We might have lost our chef and most of our waitstaff, but we still had enough to keep the lights on at home. For the first time in my life, I felt grateful for my sore feet and my aching limbs. 

I’ve always believed that God is on the side of those willing to accept His help, but looking at the lines etched in the crevices of my parents’ hollow faces, I couldn’t deny that we were doing just as much as any divine power. 

After all the customers leave the restaurant, we stay. A daughter of survivalists shining tables with lemon oil wood polish. A mother and father preparing the space for the next day of back-breaking labor. Rolling silverware, cleaning bathrooms, sweeping the floor, washing dirty rags—day or night—their list of tasks is infinite. 


In Chinese culture, each person receives a bowl of rice for themselves, and on the table is a spread of dishes—fresh vegetables, savory meats, and succulent seafood—simmering with concentrated aromas. 

Yet, flavor is the background noise to the constant clicking of chopsticks against ceramic plates. The slender sticks peck back and forth, occasionally finding their way into someone else’s bowl, like a mother bird feeding its young. 

In general, Chinese parents do not say “I love you.” They make meals that take hours to prepare, save the best bites of food for their children, and peel the fruit that we are too lazy to do ourselves.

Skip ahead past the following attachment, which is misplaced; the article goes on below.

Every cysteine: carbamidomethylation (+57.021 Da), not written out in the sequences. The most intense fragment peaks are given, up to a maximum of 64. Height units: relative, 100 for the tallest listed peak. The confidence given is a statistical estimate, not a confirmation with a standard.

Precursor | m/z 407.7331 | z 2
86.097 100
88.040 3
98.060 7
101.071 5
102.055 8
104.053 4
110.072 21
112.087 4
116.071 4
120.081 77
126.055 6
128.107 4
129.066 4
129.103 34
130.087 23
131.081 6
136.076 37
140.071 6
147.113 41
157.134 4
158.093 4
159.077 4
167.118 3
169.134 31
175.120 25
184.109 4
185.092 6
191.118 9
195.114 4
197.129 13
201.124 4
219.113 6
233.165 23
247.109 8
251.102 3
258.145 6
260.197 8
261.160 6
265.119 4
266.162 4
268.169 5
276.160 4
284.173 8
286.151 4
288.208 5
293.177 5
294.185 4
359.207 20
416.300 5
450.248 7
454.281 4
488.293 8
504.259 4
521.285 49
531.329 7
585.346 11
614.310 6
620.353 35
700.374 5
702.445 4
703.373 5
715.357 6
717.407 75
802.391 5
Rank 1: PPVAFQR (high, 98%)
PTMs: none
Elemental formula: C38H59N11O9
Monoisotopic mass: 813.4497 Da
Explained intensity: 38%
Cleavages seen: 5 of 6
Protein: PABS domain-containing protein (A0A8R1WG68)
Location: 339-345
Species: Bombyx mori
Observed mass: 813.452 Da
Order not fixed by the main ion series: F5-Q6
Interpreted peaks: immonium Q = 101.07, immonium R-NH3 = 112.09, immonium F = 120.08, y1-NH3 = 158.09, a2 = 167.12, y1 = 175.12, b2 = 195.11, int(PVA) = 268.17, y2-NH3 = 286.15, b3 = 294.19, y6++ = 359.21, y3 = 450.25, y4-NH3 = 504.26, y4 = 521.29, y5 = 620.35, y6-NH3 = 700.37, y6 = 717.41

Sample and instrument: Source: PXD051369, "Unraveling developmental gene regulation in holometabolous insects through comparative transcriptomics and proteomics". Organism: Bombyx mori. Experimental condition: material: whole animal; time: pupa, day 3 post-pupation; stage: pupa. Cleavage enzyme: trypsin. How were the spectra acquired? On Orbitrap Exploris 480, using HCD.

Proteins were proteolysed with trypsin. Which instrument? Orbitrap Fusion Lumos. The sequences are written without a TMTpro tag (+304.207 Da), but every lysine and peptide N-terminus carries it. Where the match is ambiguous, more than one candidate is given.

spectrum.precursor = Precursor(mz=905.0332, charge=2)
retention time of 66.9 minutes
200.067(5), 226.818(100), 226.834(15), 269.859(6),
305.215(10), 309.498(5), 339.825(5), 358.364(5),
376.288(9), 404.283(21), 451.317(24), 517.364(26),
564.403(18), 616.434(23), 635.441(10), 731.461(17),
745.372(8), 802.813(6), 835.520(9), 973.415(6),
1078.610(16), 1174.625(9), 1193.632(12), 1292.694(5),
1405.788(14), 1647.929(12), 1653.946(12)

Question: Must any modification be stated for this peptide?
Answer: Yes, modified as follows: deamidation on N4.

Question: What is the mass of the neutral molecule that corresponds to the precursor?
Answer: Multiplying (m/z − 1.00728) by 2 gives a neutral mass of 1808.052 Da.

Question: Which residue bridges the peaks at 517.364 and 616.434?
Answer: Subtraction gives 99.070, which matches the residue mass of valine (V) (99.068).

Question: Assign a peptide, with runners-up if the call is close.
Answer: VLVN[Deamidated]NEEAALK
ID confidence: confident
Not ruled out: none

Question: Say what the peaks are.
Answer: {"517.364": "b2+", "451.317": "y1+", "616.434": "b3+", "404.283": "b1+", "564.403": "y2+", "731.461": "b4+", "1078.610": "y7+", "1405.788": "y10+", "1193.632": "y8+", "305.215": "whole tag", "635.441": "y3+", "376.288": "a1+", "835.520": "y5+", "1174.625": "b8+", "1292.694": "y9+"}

Across the street from my parents’ restaurant is a theater called The Wellmont. On nights when a show is taking place, the restaurant sees a rotating carousel of customers who are greeted by servers hiding their exhaustion behind practiced smiles. 

Morale dips low, but it’s replenished by a box of donuts in the kitchen. My mom always makes sure to buy at least a dozen when she knows her staff will face a long night. 


It took a month of coaxing to get my friend Hailey to go ice skating with me. She kept saying she was afraid of falling, and she had a point. Even though the most serious injury I’ve gotten from skating is a deep purple-black bruise, my muscles still tense every time I’m practicing a new skill. 

It seems paradoxical to find relief in something fear-inducing, but ice skating is a type of adrenaline rush that makes me forget about the pressure of daily life: there is no work, no school, no expectations. Even when the bone of my hip strikes the concrete ice, I get up with joy in knowing that I continue to exist outside of reality. 


Last semester in my ecology class, my professor introduced The Red Queen Hypothesis; it’s the idea that species must constantly evolve in order to survive against their biotic adversities. 

The name comes from Lewis Carroll’s Through the Looking Glass. In the book, the Red Queen tells Alice that “it takes all the running you can do, to keep in the same place.” 


My dad used to tell me stories of what it was like growing up in rural China, but now that I’m older, I realize that even before he became an adult, his childhood was already long gone.